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Oil and Gas

Casper – With widespread public comment on the issue, the Wyoming Oil and Gas Conservation Commission (WOGCC) heard from the public on March 9 regarding setback rule changes at the WOGCC building in Casper.  

The rule proposes to change the current setback, or the distance that drilling equipment and associated production facilities must be from an occupied structure, which has sparked controversy across the state. 

 “The rule does several things,” said WOGCC Supervisor Mark Watson. “First, we defined occupied structure as a building that was specifically constructed and approved for human occupancy, such as a residence, school, office or hospital.” 

The setback distance was also changed, and Watson mentioned that if a well is within 1,000 feet of an existing occupied structure, there are additional requirements. 

“Under part two, the Supervisor is provided with consideration of how the operator provides communication and comments between the operator and landowner,” Watson noted. “I also have the right to waive these requirements if the landowners approve the waiver in writing.”

Scientific evidence

In providing their comments, the Petroleum Association of Wyoming (PAW) detailed several studies directly related to the setback requirements. 

“The proposed rule respects Wyoming tradition of working with landowners to achieve a mutually agreeable solution,” said John Robitaille of PAW. “We specifically support the setback of 500 feet, with the variance, and we support engaging with developing active participation.”

Increasing the setback distance beyond 500 feet, PAW noted, would dramatically decrease access to resources, particularly in Laramie County, where setback distances are hotly debated. 

Melanie Peterson, a geologist, noted that under the current setback of 350 feet, the percentage of land available for well pads is 81.6 percent. 

“If we switch that to 500 feet, the percent availability diminishes to 70.8 percent,” she continued. “If we use a setback of 2,640 feet, the percent of land available diminishes to two percent.”

“There is an expectation and mechanism for productive communication for operators and landowners where mitigation measures can be tailored to site-specific locations,” PAW added. 

Ag perspectives

Wyoming’s agriculture groups also commented on the setback rule during the meeting and through written comment. 

Wyoming Stock Growers Association Executive Vice President Jim Magagna mentioned, “This is about more than just a number. There is no single setback distance that is ideal for the interests of both parties in every instance. However, the proposed 500-foot standard represents a norm that is more reasonable than the current 350-foot setback.”


The rule also allows for deviations from the 500 feet in the event of an agreement by all parties involved.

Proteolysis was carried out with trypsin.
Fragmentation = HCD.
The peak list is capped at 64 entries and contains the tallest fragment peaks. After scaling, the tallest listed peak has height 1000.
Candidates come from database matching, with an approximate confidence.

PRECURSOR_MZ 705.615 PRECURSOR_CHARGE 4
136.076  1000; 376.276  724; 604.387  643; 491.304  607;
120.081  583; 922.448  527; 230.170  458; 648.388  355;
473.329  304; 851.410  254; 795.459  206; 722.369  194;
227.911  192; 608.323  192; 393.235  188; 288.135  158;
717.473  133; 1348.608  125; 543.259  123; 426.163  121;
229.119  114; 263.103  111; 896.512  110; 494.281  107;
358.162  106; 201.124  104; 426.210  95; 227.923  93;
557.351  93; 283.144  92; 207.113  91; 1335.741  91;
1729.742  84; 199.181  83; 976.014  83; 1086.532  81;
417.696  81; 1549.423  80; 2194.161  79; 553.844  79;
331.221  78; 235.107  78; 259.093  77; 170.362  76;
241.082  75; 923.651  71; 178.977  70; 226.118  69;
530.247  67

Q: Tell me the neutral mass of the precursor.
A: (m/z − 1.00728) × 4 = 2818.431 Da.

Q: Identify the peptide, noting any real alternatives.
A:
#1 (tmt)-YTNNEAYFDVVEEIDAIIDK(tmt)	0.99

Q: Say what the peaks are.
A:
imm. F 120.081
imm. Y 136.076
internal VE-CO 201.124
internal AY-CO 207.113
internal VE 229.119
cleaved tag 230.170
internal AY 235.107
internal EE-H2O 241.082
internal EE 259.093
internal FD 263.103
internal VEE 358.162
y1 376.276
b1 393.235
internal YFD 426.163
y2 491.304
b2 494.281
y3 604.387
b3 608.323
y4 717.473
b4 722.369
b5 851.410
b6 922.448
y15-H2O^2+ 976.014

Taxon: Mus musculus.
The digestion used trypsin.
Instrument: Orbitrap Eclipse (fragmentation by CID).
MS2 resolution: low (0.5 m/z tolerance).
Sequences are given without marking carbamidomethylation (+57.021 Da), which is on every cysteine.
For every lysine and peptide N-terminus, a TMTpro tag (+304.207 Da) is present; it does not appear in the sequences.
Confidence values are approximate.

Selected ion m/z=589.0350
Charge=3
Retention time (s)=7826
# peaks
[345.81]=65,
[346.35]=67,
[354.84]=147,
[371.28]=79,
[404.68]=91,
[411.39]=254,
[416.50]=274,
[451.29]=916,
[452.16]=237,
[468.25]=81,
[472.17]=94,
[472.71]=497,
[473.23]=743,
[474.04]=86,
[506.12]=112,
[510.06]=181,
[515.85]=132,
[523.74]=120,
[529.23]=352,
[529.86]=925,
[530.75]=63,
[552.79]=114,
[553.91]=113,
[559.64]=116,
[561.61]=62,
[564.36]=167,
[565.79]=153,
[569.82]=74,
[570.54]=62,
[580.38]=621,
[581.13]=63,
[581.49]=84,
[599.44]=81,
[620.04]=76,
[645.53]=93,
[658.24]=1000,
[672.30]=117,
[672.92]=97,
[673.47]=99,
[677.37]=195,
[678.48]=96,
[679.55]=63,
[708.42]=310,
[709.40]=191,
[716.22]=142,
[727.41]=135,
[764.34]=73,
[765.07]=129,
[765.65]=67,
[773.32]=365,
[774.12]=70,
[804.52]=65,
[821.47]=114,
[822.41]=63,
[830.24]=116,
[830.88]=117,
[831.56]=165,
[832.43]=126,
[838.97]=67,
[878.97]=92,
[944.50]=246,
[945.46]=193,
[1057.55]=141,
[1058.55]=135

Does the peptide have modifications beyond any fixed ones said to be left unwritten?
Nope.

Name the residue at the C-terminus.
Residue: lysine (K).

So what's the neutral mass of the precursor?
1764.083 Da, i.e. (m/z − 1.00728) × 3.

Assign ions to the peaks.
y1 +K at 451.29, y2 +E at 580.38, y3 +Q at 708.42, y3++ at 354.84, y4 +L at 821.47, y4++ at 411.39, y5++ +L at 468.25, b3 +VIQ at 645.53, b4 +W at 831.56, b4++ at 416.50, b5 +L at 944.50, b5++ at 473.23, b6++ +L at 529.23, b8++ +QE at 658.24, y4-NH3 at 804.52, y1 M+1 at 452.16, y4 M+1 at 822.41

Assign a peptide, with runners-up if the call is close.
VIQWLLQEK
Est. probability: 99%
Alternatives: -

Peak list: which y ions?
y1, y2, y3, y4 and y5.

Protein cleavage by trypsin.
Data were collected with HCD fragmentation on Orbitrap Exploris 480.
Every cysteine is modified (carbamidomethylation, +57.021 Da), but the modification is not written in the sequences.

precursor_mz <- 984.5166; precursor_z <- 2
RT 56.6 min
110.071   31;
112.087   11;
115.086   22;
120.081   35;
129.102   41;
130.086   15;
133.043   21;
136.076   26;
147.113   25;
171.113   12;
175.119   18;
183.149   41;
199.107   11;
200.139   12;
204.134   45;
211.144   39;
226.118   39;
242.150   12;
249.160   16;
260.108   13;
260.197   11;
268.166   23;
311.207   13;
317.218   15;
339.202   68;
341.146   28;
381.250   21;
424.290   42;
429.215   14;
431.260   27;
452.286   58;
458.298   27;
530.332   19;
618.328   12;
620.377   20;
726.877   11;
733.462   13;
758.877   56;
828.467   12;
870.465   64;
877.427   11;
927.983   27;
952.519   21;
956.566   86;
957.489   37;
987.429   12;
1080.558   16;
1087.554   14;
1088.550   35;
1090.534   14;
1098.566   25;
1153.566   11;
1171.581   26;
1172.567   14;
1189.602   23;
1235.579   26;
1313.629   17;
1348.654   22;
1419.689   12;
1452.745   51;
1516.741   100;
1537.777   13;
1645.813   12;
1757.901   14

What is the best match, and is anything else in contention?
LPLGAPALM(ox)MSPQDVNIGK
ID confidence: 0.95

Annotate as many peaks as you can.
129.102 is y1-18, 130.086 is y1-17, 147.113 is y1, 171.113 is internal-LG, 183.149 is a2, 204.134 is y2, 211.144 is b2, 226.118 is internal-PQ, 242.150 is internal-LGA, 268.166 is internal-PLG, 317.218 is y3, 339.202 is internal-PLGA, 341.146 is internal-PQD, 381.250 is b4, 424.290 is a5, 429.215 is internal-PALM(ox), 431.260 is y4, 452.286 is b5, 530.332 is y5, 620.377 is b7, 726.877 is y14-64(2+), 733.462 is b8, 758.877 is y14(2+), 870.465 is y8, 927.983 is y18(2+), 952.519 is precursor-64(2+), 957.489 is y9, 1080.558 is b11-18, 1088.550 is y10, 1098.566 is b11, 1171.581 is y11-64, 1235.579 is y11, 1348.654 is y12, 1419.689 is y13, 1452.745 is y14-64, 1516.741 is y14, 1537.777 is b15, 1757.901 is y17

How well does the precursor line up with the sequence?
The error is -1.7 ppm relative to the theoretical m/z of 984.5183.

Magagna said, “The success of the proposed rule will rest upon the commitment of the Supervisor and the Commission to fair consideration of requests by either landowners or operators for a variance.”

Rocky Mountain Farmers Union (RMFU) also expressed support of the changes, particularly in light of the variance language in the rule.

“We are in support of the proposed setback increase from 350 feet to 500 feet as an acceptable solution,” RMFU Lobbyist and Government Affairs Representative Scott Zimmerman said. “We note the mineral estate is dominant over the surface estate and could visualize circumstances whereby a mineral owner could be prevented from accessing his mineral interest if setback distances are expanded greatly.”

Zimmerman added positively, “We also note the language of issuance of a ‘variance,’ which can increase or decrease the setback distance in special situations.”

Reasonable approach

The Wyoming County Commissioners Association (WCCA) also agreed that 500 feet was a reasonable solution, noting, “The proposed rule change covers all lands in Wyoming, but clearly is a response to the private lands oil and gas activity that has begun to play a larger role in our counties without much federal land. These new activities requires us to take a careful look at the balance of development and resident health and safety.”

“We believe that increasing the setback to 500 feet is a reasonable approach and particularly appreciate the flexibility granted to the Supervisor to grant a variance in either direction for good cause,” WCCA President Richard Ladwig added.

Wyoming Farm Bureau (WyFB) took a more strong stance, noting that membership is supportive of setback increases if, “the rule remains flexible enough to not impede current ranching/farming practices. We would not recommend increasing the minimum required distance.”

Further, WyFB’s Holly Kennedy urged the WOGCC to consider the  negative impacts that Colorado has seen in raising their setback. 

Other side

While many groups supported the setback change, Powder River Basin Resource Council stood with some concerns. 

“Our organization’s members deeply believe that Wyoming must significantly increase the setback distance between oil and gas wells and places where people live and work,” PRBRC’s Staff Attorney Shannon Anderson said. “The choice is ours – Wyoming can be a leader and set a new national standard or we can be a source of growing controversy and problems in communities across the state.”